Boating access to the creek is currently limited to a drop-in from the riverbank at bridges. Boaters who wish to travel Congaree Creek to the Congaree River should be prepared to portage over downed trees that may obstruct the creek channel. Hikers can walk an easy 2.5-mile trail loop and view wildlife and historic clay quarries for nearby brickworks. For additional information contact the
South Carolina Department of Natural Resources at 803-734-3893.

Howell’s Ferry and Myrick’s Ferry: Howell’s Ferry was part of a road system constructed around 1756, by Thomas Howell, a prominent cattleman and landowner. The road leading from Howell’s Ferry, commissioned in 1766, was one of the first public roads in Richland County. Myrick’s Ferry, dating back to 1749, was located north of Mill Creek near Green Hill, a large point bar in the floodplain that shows signs of use by Native Americans.

Congaree National Park: The highlight of the Congaree River Blue Trail, the Congaree National Park is located 20 miles downstream of Columbia on river left. It was designated South Carolina’s first national park in 2003. Originally founded as Congaree Swamp National Monument in 1976, the park is home to more than 15,000 acres of wilderness and covers almost 25,000 acres total. Paddlers and hikers alike can enjoy the network of 20 miles of hiking trails within the park and take advantage of opportunities to camp, fish, watch birds, and study nature. Guided walks and canoe trips are offered free of charge.
Learn about special events and programs.

The park protects the largest contiguous area of old-growth bottomland hardwood forest remaining in the U.S. The health of this unique and increasingly rare forest ecosystem depends on the periodic seasonal flooding of the Congaree River.

The Harry Hampton Visitor Center is open daily from 8:30 a.m. to 5:00 p.m. except December 25. During daylight savings time, the visitor center is open from 8:30 a.m. to 7:00 p.m. on Fridays, Saturdays, and Sundays. An official park map and guide, a self-guided boardwalk brochure, species lists, and camping and fishing regulations are all available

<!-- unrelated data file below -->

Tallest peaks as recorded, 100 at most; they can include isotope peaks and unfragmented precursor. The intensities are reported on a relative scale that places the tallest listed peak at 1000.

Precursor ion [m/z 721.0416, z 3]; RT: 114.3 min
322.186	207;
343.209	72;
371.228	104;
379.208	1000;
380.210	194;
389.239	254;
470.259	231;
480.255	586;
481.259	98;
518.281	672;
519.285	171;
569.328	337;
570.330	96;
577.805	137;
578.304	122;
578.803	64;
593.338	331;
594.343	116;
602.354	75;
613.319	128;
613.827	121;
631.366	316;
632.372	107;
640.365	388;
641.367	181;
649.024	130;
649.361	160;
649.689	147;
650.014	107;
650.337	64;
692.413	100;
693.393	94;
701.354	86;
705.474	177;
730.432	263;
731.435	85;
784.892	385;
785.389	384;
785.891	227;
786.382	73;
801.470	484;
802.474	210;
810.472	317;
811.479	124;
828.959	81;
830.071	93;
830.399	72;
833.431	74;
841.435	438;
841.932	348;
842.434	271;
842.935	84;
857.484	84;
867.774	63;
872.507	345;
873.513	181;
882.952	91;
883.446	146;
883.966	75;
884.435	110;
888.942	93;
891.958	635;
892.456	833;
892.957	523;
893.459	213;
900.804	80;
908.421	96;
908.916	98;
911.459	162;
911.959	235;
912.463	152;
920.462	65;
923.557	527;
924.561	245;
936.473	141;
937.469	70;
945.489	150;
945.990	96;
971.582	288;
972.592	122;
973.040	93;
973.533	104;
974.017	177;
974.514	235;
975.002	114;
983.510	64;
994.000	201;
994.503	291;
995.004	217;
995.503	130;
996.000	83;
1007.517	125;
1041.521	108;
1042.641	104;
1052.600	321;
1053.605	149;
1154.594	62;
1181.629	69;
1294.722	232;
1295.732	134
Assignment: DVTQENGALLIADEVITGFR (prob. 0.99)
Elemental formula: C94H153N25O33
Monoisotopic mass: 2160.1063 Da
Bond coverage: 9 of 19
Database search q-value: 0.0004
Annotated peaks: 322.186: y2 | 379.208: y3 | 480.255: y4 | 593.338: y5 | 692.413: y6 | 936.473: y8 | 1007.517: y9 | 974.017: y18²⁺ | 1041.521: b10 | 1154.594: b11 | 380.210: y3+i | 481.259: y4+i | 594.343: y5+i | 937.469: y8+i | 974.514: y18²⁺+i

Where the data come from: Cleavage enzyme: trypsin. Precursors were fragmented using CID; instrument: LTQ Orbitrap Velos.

online or at the Harry Hampton Visitor Center.

Permitting & camping within the park: Backcountry camping in Congaree National Park is a great way to experience the wilderness. Free camping permits (issued for up to 14 days) must be obtained in advance. Campsites must be at least 100 feet away from backcountry trails, rivers, and streams. To protect the wilderness, campfires are not allowed in the backcountry, so cooking must be with a camp stove only. Full camping regulations (including “leave no trace” principles) and permit applications are available
online or at the Harry Hampton Visitor Center. Camping is primitive, with no designated camp pads or additional amenities.

Stump Gut: Located inside Congaree National Park is a series of channels that connect the floodplain to the Congaree River. Take out just after the gut and explore old growth cypress trees that are easily accessible by foot a few hundred yards inland.

Huger’s Ferry: Established in 1786, Huger’s Ferry was located at the plantation of Isaac Huger, a general in the Continental Army and the son of a wealthy merchant and planter. The ferry became obsolete when McCord’s Ferry was re-chartered in 1792. Remnants of the road to Huger’s Ferry are still visible in Congaree National Park.